Week 22 – La Paz and Copacabana, Bolivia, and Puno and Cusco, Peru
Hey everybody! We’re writing this from what is possibly my favourite city so far this holiday, Cusco. Since my last blog post we’ve crossed the border from Bolivia into Peru for country number 11.
We arrived in La Paz at around 6am, having travelled from Uyuni on a night bus. We’d deliberately chosen a hostel close to the bus station, so it only took us around five minutes to get there. It was a nice surprise to find that our room was already prepared for us, so we could immediately check in and get a bit more sleep.
Having had a pretty non-stop week, we decided that this would be a chilled out day. I felt slightly guilty about that seeing as we were only in La Paz for one day, but we were both pretty exhausted so it was definitely necessary. How lucky am I right now, that I need a holiday from holidaying?!
In the afternoon we went out to find lunch and to explore a bit. Like Quito, La Paz had restaurants offering a ‘menu del dia’, but here it was only 11 Bolivianos, which is the equivalent to £1.10. The prices in different countries vary so much, it’s crazy. We went to see the ‘witches market’, which essentially was a street of souvenir shops. It may have been more busy on any day other than Easter Sunday! We did see one shop selling their famous good luck charm – a dried llama foetus. Presumably it’s good luck for the purchaser, rather than the llama.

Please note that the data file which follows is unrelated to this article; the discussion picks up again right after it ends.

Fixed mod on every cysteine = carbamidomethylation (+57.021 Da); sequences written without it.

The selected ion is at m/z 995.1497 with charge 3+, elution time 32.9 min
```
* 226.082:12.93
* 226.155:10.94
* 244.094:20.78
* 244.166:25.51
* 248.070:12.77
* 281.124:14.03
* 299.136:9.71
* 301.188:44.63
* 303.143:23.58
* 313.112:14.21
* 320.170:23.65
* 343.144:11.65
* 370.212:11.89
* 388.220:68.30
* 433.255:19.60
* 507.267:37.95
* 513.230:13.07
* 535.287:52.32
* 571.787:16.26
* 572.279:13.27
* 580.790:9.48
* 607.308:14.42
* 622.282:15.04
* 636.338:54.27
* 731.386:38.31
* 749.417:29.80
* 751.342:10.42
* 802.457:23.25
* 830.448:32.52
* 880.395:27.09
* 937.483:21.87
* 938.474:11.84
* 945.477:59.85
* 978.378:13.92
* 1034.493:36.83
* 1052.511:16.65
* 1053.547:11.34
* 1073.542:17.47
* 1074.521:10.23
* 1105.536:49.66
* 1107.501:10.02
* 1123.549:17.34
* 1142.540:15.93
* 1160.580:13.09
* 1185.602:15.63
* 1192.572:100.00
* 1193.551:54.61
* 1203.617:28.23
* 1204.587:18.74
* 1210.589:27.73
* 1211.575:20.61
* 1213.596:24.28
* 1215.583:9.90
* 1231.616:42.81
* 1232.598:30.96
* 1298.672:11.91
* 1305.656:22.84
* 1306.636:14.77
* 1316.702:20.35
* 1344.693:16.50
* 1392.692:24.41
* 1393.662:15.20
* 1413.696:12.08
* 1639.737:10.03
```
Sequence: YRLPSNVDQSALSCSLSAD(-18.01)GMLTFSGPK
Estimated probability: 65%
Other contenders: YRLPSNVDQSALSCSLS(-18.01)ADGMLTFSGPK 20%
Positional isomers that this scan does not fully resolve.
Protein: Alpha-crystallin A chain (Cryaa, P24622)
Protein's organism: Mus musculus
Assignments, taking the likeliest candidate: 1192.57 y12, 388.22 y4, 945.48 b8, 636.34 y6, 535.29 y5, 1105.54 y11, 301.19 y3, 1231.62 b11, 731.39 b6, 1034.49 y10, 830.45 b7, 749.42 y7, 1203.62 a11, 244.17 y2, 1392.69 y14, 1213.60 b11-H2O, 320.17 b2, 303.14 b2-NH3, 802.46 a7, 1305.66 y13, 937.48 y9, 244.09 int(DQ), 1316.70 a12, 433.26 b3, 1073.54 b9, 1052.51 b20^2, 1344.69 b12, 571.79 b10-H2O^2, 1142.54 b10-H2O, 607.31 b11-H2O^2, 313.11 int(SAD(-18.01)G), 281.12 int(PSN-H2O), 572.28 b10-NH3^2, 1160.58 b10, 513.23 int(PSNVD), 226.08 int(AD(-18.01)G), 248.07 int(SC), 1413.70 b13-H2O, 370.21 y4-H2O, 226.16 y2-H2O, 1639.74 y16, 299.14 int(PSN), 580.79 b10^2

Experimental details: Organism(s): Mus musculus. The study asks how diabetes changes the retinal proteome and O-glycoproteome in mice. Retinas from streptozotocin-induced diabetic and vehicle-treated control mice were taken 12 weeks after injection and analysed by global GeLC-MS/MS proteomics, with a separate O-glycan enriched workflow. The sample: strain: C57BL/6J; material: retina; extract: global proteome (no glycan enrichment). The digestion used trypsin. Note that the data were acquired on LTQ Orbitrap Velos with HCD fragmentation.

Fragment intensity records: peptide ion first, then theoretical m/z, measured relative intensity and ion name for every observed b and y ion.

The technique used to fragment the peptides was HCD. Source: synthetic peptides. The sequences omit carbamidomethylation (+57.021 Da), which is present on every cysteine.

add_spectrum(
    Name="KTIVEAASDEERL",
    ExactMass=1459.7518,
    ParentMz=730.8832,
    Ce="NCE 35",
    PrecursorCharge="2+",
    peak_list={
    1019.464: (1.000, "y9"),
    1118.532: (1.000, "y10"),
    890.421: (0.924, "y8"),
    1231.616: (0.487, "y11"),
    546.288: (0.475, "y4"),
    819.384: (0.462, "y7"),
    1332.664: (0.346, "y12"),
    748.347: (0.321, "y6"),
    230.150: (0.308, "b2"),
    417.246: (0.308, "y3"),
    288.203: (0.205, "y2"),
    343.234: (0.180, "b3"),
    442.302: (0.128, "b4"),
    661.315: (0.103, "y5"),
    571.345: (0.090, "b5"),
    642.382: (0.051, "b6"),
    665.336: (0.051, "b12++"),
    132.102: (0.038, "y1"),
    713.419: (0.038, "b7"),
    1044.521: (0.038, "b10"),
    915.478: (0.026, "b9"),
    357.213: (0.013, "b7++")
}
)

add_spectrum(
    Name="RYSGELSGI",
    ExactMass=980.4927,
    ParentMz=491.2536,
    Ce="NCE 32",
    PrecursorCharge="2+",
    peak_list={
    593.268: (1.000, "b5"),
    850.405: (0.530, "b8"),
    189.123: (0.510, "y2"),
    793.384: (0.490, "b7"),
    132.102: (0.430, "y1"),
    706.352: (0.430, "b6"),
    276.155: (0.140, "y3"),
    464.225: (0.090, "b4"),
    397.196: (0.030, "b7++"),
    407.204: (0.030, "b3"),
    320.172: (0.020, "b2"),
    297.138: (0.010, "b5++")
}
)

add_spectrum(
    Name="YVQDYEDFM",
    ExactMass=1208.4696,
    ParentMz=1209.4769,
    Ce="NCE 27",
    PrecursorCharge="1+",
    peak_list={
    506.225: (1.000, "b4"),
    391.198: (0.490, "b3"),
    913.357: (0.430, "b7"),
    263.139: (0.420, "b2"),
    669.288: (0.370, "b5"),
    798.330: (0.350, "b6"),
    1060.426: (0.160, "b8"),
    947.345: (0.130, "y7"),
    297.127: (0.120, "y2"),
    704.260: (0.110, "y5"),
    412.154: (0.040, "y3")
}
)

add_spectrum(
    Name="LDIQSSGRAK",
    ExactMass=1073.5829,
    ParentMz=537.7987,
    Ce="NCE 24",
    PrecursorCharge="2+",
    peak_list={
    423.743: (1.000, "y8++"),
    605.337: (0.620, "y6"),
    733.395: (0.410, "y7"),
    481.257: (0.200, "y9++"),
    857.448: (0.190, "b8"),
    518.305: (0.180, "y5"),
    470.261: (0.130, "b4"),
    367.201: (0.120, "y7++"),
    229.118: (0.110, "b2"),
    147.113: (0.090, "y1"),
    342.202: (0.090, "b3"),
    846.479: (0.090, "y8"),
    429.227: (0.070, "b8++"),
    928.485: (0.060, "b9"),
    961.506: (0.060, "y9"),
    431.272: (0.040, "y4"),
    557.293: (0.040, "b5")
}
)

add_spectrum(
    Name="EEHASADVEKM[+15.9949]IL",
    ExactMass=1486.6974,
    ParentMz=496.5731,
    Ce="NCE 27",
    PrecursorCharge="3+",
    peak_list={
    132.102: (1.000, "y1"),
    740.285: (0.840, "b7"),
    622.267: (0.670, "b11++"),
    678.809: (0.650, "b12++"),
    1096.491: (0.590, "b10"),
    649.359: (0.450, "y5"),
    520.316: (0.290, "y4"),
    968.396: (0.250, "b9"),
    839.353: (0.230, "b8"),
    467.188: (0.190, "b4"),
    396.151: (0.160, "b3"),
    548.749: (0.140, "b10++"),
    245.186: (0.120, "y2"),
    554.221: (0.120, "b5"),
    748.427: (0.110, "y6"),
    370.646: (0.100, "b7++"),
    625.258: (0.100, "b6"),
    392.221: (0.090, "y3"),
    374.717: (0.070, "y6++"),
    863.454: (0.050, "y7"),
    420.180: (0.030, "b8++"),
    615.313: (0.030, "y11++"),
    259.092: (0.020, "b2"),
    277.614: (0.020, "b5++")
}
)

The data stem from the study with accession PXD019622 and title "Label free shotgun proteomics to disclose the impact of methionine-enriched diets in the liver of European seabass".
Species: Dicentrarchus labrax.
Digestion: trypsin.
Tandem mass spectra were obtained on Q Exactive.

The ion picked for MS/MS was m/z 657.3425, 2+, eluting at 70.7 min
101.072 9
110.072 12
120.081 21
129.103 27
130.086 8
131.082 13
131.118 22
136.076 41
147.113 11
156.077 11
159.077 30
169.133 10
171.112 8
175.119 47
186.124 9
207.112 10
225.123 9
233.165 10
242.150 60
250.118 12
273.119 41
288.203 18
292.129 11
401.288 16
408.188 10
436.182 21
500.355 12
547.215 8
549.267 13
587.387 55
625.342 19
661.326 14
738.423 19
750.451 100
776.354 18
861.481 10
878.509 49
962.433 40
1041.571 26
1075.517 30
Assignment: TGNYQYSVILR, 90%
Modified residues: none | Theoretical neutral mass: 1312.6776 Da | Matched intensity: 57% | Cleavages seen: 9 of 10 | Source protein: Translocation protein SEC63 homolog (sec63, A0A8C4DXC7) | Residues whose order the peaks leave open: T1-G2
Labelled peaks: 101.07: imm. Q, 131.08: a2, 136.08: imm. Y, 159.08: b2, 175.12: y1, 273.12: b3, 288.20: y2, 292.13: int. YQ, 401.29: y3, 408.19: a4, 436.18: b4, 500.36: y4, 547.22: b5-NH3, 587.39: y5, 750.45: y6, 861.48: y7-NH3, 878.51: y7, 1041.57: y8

In recognition of the fact that it was Easter, we found ourselves some easter eggs and a chocolate rabbit to celebrate. We passed through an Easter market where they were selling lots of crosses and other crafts made of palm leaves. They were much more elaborate than the Palm Sunday crosses we get in England. I also decided to try a strange brown drink with an unspecified fruit in the bottom of the cup. It was ok, but much too sweet for me. I also realised retrospectively that they probably weren’t using filtered water, so after a few sips I abandoned it. Looking it up since I think it was a drink called Mocochinchi, where a peeled dried peach is boiled with sugar and cinnamon and then the drink is served cold. It’s quite common in Bolivia so I’m glad that I at least tried it!
After getting an early night, we woke up early this morning to catch a bus to Copacabana. This was our first journey with a company called Bolivia Hop (it becomes Peru Hop once you’ve crossed the border). We have a hop-on-hop-off ticket with them and are going to be using them to travel through the rest of Bolivia and then all the way through Peru.